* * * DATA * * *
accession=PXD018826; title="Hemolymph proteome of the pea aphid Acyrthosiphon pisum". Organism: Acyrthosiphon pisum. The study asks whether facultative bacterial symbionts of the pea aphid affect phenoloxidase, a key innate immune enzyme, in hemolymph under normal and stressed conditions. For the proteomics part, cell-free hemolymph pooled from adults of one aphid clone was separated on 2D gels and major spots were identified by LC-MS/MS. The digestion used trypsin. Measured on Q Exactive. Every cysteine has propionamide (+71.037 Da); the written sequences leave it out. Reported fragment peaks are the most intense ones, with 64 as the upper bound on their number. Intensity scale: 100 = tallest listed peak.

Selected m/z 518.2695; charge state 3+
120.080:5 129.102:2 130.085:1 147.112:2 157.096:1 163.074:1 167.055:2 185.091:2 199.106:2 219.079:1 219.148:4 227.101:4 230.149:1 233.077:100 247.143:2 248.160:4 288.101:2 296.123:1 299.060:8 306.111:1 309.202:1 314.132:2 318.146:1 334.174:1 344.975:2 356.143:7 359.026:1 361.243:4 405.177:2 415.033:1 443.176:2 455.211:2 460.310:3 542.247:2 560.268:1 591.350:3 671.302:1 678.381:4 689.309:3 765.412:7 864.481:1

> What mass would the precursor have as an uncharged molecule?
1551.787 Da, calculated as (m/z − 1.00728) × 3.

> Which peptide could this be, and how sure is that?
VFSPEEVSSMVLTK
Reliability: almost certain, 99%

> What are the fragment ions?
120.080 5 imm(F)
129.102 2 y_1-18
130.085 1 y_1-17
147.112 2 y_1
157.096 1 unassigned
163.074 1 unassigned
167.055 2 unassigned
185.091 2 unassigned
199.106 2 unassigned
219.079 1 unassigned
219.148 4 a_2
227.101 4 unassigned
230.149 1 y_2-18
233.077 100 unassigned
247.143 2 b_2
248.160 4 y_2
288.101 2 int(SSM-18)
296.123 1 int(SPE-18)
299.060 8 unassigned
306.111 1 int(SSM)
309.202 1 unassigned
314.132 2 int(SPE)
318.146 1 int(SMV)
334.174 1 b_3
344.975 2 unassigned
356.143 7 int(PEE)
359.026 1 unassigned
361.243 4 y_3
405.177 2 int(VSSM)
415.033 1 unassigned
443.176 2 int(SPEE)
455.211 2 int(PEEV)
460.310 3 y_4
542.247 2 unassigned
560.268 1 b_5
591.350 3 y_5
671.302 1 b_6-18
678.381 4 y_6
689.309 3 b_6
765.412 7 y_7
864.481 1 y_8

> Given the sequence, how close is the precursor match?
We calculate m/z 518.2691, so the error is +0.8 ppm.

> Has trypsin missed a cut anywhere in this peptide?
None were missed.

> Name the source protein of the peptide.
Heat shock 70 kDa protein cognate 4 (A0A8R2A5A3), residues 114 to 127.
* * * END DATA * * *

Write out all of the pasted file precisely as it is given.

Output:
accession=PXD018826; title="Hemolymph proteome of the pea aphid Acyrthosiphon pisum". Organism: Acyrthosiphon pisum. The study asks whether facultative bacterial symbionts of the pea aphid affect phenoloxidase, a key innate immune enzyme, in hemolymph under normal and stressed conditions. For the proteomics part, cell-free hemolymph pooled from adults of one aphid clone was separated on 2D gels and major spots were identified by LC-MS/MS. The digestion used trypsin. Measured on Q Exactive. Every cysteine has propionamide (+71.037 Da); the written sequences leave it out. Reported fragment peaks are the most intense ones, with 64 as the upper bound on their number. Intensity scale: 100 = tallest listed peak.

Selected m/z 518.2695; charge state 3+
120.080:5 129.102:2 130.085:1 147.112:2 157.096:1 163.074:1 167.055:2 185.091:2 199.106:2 219.079:1 219.148:4 227.101:4 230.149:1 233.077:100 247.143:2 248.160:4 288.101:2 296.123:1 299.060:8 306.111:1 309.202:1 314.132:2 318.146:1 334.174:1 344.975:2 356.143:7 359.026:1 361.243:4 405.177:2 415.033:1 443.176:2 455.211:2 460.310:3 542.247:2 560.268:1 591.350:3 671.302:1 678.381:4 689.309:3 765.412:7 864.481:1

> What mass would the precursor have as an uncharged molecule?
1551.787 Da, calculated as (m/z − 1.00728) × 3.

> Which peptide could this be, and how sure is that?
VFSPEEVSSMVLTK
Reliability: almost certain, 99%

> What are the fragment ions?
120.080 5 imm(F)
129.102 2 y_1-18
130.085 1 y_1-17
147.112 2 y_1
157.096 1 unassigned
163.074 1 unassigned
167.055 2 unassigned
185.091 2 unassigned
199.106 2 unassigned
219.079 1 unassigned
219.148 4 a_2
227.101 4 unassigned
230.149 1 y_2-18
233.077 100 unassigned
247.143 2 b_2
248.160 4 y_2
288.101 2 int(SSM-18)
296.123 1 int(SPE-18)
299.060 8 unassigned
306.111 1 int(SSM)
309.202 1 unassigned
314.132 2 int(SPE)
318.146 1 int(SMV)
334.174 1 b_3
344.975 2 unassigned
356.143 7 int(PEE)
359.026 1 unassigned
361.243 4 y_3
405.177 2 int(VSSM)
415.033 1 unassigned
443.176 2 int(SPEE)
455.211 2 int(PEEV)
460.310 3 y_4
542.247 2 unassigned
560.268 1 b_5
591.350 3 y_5
671.302 1 b_6-18
678.381 4 y_6
689.309 3 b_6
765.412 7 y_7
864.481 1 y_8

> Given the sequence, how close is the precursor match?
We calculate m/z 518.2691, so the error is +0.8 ppm.

> Has trypsin missed a cut anywhere in this peptide?
None were missed.

> Name the source protein of the peptide.
Heat shock 70 kDa protein cognate 4 (A0A8R2A5A3), residues 114 to 127.